Virginia law recognizes that a child has the right to support from both parents. The commonwealth’s child support guidelines base this support on the income from both parents, without regard to whether a parent is a mother or father. However, in practice, mothers are overwhelmingly the recipients of child support payments and mothers are the ones who suffer when those payments are inadequate or aren’t met. That’s also why most of the child custody disputes we manage at Morrison, Ross and Whelan involve mothers seeking support or attempting to enforce support orders. We draw on more than 25 years of family law experience to deliver the results our clients need.
Child support is wholly dependent on the parent-child relationship. When a couple is married, the husband is presumed to be the father of any children born during the marriage, and barring evidence to the contrary, must contribute child support after a divorce. When parents have not been married, the mother can file an application for child support with the Virginia Department of Social Services Division of Child Support Enforcement (DCSE). The father may agree to pay support or may deny paternity. In the latter case, the mother must establish paternity through a court proceeding.
Finally, if an unmarried father wants custody or visitation rights, he must file with the court to establish paternity, which would make him subject to child support.
Child support payments are meant to cover the basic expenses for the child: housing, food, clothing, and so on. Virginia has guidelines for determining the appropriate amount of child support based on:
Because statutory guidelines make child support relatively easy to calculate, arriving at the presumptive amount of basic support is relatively simple, provided that each parent is honest about their sources of incomes and deductions. However, each family is different and there may be grounds for requesting a deviation from the presumptive amount. The court has discretion to deviate in its order when the presumptive amount does not accurately reflect a parent’s ability to pay or serve the best interests of the children.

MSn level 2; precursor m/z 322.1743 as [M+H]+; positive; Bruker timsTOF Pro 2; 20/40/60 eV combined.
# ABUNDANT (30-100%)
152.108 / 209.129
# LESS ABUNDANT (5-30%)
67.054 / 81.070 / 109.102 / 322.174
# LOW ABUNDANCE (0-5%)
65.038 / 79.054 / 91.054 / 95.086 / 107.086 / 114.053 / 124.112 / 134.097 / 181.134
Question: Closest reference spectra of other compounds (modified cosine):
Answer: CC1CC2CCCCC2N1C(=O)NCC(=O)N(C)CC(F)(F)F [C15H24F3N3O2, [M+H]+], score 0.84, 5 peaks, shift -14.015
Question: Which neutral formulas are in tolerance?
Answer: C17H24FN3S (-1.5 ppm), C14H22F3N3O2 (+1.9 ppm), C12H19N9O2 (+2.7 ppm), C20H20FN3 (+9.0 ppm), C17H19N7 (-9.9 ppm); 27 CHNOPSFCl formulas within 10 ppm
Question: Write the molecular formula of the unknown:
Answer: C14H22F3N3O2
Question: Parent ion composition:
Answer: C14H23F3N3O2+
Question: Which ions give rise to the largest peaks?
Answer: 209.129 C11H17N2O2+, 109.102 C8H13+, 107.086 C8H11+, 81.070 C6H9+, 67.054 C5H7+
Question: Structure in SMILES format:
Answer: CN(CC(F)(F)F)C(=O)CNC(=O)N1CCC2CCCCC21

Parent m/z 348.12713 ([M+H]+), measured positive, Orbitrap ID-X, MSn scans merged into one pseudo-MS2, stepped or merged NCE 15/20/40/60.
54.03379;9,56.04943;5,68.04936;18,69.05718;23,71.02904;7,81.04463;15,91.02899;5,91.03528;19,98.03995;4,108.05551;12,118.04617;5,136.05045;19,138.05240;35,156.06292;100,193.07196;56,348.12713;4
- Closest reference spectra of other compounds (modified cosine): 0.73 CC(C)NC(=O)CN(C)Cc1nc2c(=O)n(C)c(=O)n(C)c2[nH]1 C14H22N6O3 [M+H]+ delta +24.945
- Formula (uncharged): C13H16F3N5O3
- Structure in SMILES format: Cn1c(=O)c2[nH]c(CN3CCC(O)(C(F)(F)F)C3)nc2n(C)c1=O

In our practice, we often help mothers obtain additional child support for expenses related to:
A court’s child support order has the force of law and stays in effect until the supporting parent dies, or until the child turns 18, or — if not yet a high school graduate — 19. The court may order a supporting parent to purchase life insurance to guarantee adequate child support until the child reaches the age of majority.
In our family law practice, we represent many mothers whose ex-spouses either refuse to pay child support or request a downward modification of their obligation. Under Virginia law, when a parent who has the ability to pay refuses to meet child support obligations, he or she is “guilty of a misdemeanor” and liable for a fine up to $500 or up to 12 months in jail, or both.
When a parent claims inability to pay and asks for a modification, he or she must demonstrate a substantial reduction in available income. We scrutinize their finances to determine whether the claim is valid. If a parent is deliberately earning less than he or she could to escape child support, the court can impute income to that parent and maintain the same level of child support.
If you are a mother and child support payments due to you are in arrears, you can trust our firm to take decisive steps to resolve this issue.
If you are seeking child support as part of a divorce or a paternity action, trust Morrison, Ross and Whelan to provide highly professional and determined representation. Call us today at 540-349-6262 or contact our office online to schedule a consultation. We are located just off 211 and business 29, in the heart of Fauquier County at 31 Garrett Street in Warrenton.